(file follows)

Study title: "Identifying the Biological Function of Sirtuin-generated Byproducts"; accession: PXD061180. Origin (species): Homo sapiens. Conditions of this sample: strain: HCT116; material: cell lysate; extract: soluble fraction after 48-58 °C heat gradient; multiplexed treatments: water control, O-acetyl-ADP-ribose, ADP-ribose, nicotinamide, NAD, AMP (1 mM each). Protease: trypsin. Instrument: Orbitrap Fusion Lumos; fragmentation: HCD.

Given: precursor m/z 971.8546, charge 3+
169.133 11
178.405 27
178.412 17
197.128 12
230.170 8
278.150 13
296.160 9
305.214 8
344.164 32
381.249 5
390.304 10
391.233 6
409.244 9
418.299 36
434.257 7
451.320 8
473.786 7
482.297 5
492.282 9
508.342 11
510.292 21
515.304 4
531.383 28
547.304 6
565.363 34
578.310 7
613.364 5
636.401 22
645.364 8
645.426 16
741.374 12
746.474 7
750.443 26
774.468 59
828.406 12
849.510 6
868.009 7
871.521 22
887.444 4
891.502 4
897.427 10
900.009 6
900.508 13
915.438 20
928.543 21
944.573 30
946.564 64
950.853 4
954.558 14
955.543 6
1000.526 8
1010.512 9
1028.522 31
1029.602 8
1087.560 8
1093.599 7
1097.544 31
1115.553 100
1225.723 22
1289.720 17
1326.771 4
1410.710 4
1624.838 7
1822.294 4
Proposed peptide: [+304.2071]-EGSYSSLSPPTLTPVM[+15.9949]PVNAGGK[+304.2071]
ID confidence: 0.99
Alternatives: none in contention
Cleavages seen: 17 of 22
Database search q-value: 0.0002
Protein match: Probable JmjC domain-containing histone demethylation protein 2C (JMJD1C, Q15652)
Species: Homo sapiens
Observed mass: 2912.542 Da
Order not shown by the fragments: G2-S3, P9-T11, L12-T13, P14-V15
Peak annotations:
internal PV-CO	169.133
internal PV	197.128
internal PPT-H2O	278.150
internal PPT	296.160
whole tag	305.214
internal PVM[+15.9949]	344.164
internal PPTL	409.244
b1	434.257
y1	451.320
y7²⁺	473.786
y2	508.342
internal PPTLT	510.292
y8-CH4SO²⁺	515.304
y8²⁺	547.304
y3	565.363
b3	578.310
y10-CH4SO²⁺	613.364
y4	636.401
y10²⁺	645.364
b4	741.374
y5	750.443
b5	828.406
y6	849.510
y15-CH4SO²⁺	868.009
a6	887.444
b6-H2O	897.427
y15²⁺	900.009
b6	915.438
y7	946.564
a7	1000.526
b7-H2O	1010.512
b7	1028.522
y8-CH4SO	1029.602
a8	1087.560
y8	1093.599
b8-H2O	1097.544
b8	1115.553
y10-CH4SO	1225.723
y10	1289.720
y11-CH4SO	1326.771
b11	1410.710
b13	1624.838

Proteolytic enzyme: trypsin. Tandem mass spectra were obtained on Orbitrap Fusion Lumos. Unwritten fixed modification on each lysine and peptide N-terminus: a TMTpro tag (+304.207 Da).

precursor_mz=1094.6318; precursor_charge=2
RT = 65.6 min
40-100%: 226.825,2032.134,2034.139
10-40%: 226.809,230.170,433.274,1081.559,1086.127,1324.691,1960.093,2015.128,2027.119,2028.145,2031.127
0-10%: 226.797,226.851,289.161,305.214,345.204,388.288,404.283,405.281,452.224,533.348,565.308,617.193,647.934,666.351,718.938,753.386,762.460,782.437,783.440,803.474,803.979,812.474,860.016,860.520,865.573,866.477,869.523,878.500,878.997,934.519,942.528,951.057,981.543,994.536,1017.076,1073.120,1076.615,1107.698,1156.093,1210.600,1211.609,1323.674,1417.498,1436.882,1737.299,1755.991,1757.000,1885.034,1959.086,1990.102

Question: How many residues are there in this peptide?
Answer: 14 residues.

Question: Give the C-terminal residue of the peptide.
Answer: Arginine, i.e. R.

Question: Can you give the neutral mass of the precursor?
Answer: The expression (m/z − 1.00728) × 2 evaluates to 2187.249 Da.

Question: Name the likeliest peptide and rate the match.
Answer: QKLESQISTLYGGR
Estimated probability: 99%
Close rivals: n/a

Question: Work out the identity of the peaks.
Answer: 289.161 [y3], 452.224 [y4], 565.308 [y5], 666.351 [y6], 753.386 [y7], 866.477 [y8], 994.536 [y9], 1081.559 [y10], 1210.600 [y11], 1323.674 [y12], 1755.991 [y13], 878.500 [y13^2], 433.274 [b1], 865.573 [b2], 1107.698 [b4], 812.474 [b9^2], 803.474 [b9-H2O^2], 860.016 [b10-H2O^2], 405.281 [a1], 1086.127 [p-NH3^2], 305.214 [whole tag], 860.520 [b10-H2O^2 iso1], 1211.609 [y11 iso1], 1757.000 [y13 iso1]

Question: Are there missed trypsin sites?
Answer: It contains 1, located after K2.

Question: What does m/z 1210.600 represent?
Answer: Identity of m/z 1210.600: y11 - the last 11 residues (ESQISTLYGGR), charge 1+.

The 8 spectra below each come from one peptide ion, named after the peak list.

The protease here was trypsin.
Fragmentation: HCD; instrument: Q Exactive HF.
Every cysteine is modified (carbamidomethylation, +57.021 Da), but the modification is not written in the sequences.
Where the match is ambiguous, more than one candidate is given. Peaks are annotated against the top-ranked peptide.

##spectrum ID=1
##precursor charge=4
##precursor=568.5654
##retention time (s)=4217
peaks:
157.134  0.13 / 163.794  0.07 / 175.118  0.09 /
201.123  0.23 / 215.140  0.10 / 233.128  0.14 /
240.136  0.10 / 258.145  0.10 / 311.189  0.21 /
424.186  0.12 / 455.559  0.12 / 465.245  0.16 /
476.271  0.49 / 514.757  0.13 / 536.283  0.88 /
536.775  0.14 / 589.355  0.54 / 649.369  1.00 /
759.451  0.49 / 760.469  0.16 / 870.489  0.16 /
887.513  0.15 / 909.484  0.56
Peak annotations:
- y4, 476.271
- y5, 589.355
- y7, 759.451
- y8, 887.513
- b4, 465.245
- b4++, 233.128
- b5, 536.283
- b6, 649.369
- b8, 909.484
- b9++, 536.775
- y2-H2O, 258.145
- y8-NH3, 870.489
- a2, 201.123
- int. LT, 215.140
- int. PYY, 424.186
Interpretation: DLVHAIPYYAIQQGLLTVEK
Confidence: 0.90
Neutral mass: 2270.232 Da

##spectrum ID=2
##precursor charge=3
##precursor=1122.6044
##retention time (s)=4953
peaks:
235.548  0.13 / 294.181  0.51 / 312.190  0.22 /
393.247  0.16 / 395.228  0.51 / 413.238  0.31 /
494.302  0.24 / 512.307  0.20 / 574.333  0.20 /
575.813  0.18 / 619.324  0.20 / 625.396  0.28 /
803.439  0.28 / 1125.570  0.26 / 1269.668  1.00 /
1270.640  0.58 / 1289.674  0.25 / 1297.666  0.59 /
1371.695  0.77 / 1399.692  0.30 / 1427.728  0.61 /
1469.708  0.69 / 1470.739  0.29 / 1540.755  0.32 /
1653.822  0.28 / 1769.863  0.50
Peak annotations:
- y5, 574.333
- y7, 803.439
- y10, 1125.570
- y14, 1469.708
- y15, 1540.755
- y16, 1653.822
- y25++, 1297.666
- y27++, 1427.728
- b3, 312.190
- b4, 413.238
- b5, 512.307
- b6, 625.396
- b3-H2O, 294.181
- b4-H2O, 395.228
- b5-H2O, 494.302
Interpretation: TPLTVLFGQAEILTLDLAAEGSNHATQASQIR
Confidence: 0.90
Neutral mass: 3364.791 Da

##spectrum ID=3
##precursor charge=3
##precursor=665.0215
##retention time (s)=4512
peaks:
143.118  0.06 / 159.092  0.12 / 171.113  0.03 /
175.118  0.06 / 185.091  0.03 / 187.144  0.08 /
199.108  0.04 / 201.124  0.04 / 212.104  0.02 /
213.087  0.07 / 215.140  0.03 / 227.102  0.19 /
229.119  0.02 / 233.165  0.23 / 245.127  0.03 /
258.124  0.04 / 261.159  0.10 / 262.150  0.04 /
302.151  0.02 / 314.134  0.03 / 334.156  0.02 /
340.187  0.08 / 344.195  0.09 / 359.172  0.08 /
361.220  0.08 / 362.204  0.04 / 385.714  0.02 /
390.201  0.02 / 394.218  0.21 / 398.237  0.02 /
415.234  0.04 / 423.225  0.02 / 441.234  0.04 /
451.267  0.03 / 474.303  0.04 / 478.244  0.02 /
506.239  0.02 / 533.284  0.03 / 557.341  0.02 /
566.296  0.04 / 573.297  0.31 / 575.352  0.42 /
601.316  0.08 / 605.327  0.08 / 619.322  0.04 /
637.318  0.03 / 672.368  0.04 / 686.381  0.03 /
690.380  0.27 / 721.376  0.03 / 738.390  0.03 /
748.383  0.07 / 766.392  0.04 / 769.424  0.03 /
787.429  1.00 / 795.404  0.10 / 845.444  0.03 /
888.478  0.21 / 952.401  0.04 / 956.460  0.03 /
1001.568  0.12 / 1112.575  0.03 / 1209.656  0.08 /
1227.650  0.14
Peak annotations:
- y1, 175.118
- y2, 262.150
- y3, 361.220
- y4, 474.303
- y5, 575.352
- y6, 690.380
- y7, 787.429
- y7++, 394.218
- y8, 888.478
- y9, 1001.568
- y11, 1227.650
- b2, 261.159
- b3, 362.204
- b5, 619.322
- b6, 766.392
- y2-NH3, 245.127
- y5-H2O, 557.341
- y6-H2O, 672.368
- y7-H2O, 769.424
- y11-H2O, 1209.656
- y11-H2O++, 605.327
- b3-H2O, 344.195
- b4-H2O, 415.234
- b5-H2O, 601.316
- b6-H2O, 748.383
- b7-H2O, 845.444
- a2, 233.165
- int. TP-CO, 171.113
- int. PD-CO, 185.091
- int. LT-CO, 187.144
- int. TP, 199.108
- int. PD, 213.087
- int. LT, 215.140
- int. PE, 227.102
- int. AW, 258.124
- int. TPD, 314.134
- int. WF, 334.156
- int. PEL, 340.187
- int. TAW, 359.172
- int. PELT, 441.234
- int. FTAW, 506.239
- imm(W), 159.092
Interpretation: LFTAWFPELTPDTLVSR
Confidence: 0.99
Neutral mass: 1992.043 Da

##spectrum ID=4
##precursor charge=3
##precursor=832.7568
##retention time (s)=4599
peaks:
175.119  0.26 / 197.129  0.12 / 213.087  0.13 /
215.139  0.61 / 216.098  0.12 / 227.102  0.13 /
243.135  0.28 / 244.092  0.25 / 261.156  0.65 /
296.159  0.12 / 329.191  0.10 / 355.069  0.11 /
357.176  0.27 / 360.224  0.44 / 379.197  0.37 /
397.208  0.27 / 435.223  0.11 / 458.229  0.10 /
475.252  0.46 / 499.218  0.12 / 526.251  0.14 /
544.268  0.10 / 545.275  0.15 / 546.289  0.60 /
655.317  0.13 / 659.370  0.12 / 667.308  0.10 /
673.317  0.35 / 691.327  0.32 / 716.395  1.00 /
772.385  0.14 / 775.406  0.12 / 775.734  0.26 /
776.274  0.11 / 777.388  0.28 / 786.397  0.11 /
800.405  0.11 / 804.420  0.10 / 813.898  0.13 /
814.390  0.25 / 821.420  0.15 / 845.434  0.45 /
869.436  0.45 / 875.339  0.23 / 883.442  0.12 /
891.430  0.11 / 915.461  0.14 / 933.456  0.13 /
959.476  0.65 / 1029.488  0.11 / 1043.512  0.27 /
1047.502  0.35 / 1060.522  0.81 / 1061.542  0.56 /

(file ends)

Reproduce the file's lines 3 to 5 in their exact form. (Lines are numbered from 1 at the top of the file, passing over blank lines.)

169.133 11
178.405 27
178.412 17